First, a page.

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Determinants of personal exposure to ozone in school children. Results from a panel study in Greece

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Konstantina Dimakopoulou, Georgios Grivas, Evangelia Samoli, Sophia Rodopoulou, Dionisis Spyratos, Despoina Papakosta, Anna Karakatsani, Archontoula Chaloulakou, Klea Katsouyanni

Original languageEnglish
Pages (from-to)66-72
Number of pages7
JournalEnvironmental Research
Early online date28 Dec 2016
Accepted/In press21 Dec 2016
E-pub ahead of print28 Dec 2016
PublishedApr 2017


King's Authors


BACKGROUND: In the wider framework of the RESPOZE (ReSPiratory effects of OZone Exposure in Greek children) panel study, we investigated possible determinants of O3 exposure of school children, measured with personal passive samplers, in Athens and Thessaloniki, Greece.

METHODS: Personal exposure to O3 was measured for five weeks spread along the academic year 2013-14, in 186 school children in Athens and Thessaloniki, Greece. At the same time, at-school outdoor measurements were performed and ambient levels of 8-h daily maximum O3 from fixed sites were collected. We also collected information on lifestyle and housing characteristics through an extended general questionnaire (GQ) and each participant completed daily time activity diaries (TADs) during the study period.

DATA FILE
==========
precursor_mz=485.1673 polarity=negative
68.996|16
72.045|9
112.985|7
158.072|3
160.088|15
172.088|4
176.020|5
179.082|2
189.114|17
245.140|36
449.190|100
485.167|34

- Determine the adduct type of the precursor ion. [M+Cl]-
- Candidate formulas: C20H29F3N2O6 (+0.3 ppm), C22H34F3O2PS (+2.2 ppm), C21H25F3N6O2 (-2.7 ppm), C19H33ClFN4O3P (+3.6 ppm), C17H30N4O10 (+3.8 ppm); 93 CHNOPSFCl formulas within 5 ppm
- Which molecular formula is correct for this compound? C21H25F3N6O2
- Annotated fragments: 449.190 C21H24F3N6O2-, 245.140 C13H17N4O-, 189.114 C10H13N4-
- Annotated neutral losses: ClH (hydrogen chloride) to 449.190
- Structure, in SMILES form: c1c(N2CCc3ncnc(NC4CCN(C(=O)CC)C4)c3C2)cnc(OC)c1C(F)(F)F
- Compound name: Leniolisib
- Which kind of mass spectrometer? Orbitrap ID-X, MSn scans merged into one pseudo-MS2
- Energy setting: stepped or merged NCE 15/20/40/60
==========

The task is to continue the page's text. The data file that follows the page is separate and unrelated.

RESULTS: Mean outdoor concentrations were higher during the warmer months, in the suburbs of the cities and in Athens. Personal exposure concentrations were significantly lower compared to outdoor. Daily levels of at-school outdoor and ambient levels of O3 from fixed sites were significant determinants of personal exposure to O3. For a 10μg/m(3) increase in at-school outdoor O3 concentrations and PM10 measurements a 20.9% (95% CI: 13%, 28%) increase in personal exposure to O3 was found. For a half an hour more spent in transportation an average increase of 7% (95% CI: 0.3%, 14.6%) in personal exposure to O3 was observed. Among other possible determinants, time spent in transportation (TAD variable) and duration of open windows were the ones associated with personal O3 exposure levels.

CONCLUSIONS: Our results support the use of outdoor and ambient measurements from fixed sites in epidemiological studies as a proxy of personal exposure to O3, but this has to be calibrated taking into account personal measurements and time-activity patterns.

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